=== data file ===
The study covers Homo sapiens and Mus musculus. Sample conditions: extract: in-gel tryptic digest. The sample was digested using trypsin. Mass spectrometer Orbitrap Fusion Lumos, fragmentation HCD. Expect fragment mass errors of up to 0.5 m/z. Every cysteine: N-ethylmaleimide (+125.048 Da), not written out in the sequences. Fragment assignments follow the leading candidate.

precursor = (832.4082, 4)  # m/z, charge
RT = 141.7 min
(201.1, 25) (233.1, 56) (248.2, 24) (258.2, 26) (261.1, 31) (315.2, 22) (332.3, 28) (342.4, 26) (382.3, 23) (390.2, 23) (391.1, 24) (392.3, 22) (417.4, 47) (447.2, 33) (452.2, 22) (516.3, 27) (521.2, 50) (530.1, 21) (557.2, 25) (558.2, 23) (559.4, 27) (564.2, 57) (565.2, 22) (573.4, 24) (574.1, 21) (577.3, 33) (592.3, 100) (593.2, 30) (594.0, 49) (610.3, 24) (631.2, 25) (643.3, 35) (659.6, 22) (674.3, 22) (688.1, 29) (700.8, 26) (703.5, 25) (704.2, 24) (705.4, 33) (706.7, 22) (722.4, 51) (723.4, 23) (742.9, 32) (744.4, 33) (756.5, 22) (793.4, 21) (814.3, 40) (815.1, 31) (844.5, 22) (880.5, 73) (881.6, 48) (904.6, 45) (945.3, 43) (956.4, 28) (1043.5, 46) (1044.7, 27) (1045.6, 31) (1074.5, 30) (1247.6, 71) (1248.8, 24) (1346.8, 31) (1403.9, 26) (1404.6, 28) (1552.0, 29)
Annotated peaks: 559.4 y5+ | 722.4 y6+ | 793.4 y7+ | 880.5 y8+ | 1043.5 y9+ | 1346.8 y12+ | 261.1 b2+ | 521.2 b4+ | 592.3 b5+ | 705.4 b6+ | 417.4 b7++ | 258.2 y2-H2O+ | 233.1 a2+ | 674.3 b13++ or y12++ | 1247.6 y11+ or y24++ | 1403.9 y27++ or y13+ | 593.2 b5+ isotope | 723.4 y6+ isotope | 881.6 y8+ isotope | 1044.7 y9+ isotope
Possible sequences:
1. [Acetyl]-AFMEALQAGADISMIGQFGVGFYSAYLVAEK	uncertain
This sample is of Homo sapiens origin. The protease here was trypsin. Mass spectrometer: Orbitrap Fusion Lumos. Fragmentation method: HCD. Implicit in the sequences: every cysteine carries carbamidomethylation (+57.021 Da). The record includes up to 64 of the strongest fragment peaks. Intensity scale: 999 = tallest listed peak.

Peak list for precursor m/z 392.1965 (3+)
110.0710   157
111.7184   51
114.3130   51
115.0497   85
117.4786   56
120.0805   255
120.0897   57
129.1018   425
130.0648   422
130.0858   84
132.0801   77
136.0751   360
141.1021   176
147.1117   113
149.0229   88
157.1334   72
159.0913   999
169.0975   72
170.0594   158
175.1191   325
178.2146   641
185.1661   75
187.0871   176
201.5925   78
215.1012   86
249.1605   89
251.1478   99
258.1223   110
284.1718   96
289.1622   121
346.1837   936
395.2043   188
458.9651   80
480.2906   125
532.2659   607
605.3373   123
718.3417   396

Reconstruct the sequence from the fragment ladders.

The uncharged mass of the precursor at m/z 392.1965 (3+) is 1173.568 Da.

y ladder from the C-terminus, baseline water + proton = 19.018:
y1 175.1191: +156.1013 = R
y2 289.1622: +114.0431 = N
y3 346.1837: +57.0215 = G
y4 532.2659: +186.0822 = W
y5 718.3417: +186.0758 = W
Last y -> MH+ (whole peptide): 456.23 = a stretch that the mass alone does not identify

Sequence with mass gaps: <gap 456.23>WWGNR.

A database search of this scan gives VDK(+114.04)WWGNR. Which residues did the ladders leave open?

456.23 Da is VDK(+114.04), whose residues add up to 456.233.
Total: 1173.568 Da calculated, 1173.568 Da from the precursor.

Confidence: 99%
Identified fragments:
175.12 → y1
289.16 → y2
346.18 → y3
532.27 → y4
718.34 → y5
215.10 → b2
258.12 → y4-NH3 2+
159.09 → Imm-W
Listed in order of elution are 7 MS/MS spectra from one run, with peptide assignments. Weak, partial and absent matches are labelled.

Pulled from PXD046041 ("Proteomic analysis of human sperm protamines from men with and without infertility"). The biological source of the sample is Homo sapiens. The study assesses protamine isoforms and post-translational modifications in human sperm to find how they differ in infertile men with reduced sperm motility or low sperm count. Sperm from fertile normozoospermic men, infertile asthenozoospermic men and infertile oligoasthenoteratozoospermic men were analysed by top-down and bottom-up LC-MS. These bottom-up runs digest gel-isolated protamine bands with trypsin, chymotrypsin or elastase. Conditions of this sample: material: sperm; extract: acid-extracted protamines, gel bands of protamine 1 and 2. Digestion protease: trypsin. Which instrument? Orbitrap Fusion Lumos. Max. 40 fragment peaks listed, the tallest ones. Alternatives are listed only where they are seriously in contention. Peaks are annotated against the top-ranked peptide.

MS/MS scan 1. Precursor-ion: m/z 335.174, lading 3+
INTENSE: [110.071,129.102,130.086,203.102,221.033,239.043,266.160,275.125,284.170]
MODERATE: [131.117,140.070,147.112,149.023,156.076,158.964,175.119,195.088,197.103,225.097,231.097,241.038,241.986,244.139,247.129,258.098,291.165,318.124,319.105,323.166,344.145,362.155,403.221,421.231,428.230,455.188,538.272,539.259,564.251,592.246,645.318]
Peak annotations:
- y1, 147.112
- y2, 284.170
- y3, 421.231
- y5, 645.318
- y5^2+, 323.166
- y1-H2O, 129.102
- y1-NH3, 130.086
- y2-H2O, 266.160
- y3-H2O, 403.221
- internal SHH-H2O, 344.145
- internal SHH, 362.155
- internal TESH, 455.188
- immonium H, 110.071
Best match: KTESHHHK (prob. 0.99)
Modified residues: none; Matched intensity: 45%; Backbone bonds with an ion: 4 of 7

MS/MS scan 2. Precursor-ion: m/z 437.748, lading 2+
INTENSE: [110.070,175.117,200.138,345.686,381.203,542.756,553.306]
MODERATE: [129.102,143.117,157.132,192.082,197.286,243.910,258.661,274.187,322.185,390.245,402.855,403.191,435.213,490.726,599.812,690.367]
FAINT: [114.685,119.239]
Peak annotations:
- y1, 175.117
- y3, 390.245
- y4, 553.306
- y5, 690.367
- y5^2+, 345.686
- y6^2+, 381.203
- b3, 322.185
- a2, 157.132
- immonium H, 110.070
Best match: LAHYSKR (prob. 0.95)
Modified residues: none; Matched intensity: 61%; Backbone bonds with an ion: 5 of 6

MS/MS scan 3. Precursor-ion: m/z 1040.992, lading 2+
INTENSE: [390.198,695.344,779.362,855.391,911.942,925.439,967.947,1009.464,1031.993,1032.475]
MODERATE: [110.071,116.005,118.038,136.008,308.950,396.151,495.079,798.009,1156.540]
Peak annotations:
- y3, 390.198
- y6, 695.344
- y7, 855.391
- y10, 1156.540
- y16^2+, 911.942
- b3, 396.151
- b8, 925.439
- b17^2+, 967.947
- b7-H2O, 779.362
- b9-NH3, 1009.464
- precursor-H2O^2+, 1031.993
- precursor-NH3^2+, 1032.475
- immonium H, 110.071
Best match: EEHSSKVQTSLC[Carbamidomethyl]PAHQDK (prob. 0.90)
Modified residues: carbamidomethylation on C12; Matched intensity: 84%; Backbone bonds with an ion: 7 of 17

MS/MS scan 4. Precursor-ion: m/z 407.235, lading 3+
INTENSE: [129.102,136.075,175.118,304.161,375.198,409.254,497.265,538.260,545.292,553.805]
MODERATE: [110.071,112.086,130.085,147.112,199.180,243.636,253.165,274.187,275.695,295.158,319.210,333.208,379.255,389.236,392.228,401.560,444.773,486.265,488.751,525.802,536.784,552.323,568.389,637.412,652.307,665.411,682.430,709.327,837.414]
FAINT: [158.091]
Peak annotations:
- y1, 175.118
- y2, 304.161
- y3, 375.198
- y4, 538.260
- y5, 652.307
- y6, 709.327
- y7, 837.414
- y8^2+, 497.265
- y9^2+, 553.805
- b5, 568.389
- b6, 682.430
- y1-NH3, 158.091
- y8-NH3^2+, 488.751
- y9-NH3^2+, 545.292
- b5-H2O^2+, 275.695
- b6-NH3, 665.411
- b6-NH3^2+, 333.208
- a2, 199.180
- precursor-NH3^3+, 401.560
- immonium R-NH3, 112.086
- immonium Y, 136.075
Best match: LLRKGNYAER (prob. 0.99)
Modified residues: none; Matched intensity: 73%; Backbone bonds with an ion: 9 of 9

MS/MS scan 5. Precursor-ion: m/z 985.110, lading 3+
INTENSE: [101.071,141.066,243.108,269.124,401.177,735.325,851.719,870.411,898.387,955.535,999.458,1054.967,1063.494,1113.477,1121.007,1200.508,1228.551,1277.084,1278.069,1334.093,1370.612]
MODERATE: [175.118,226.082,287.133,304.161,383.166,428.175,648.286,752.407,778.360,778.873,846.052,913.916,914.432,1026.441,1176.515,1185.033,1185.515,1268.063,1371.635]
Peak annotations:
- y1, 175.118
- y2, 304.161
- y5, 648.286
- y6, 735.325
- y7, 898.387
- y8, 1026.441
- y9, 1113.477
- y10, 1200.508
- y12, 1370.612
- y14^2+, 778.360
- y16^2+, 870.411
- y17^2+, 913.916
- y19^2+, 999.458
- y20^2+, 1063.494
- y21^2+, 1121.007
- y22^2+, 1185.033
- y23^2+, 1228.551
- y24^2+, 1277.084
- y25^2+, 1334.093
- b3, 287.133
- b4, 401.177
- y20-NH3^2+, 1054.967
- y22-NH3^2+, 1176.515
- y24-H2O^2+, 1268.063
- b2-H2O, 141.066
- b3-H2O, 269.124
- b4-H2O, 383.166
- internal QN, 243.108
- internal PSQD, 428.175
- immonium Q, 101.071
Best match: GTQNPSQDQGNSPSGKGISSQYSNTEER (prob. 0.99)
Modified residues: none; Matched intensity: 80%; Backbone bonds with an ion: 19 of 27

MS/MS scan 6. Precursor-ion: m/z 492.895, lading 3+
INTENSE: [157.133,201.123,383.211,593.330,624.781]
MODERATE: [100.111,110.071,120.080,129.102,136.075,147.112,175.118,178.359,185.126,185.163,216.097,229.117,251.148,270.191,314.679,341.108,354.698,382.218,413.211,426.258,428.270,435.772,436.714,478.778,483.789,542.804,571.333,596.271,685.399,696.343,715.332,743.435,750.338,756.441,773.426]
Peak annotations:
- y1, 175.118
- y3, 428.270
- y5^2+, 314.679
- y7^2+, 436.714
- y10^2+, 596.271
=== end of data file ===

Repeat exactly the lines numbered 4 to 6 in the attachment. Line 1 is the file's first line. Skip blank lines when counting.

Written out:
(201.1, 25) (233.1, 56) (248.2, 24) (258.2, 26) (261.1, 31) (315.2, 22) (332.3, 28) (342.4, 26) (382.3, 23) (390.2, 23) (391.1, 24) (392.3, 22) (417.4, 47) (447.2, 33) (452.2, 22) (516.3, 27) (521.2, 50) (530.1, 21) (557.2, 25) (558.2, 23) (559.4, 27) (564.2, 57) (565.2, 22) (573.4, 24) (574.1, 21) (577.3, 33) (592.3, 100) (593.2, 30) (594.0, 49) (610.3, 24) (631.2, 25) (643.3, 35) (659.6, 22) (674.3, 22) (688.1, 29) (700.8, 26) (703.5, 25) (704.2, 24) (705.4, 33) (706.7, 22) (722.4, 51) (723.4, 23) (742.9, 32) (744.4, 33) (756.5, 22) (793.4, 21) (814.3, 40) (815.1, 31) (844.5, 22) (880.5, 73) (881.6, 48) (904.6, 45) (945.3, 43) (956.4, 28) (1043.5, 46) (1044.7, 27) (1045.6, 31) (1074.5, 30) (1247.6, 71) (1248.8, 24) (1346.8, 31) (1403.9, 26) (1404.6, 28) (1552.0, 29)
Annotated peaks: 559.4 y5+ | 722.4 y6+ | 793.4 y7+ | 880.5 y8+ | 1043.5 y9+ | 1346.8 y12+ | 261.1 b2+ | 521.2 b4+ | 592.3 b5+ | 705.4 b6+ | 417.4 b7++ | 258.2 y2-H2O+ | 233.1 a2+ | 674.3 b13++ or y12++ | 1247.6 y11+ or y24++ | 1403.9 y27++ or y13+ | 593.2 b5+ isotope | 723.4 y6+ isotope | 881.6 y8+ isotope | 1044.7 y9+ isotope
Possible sequences: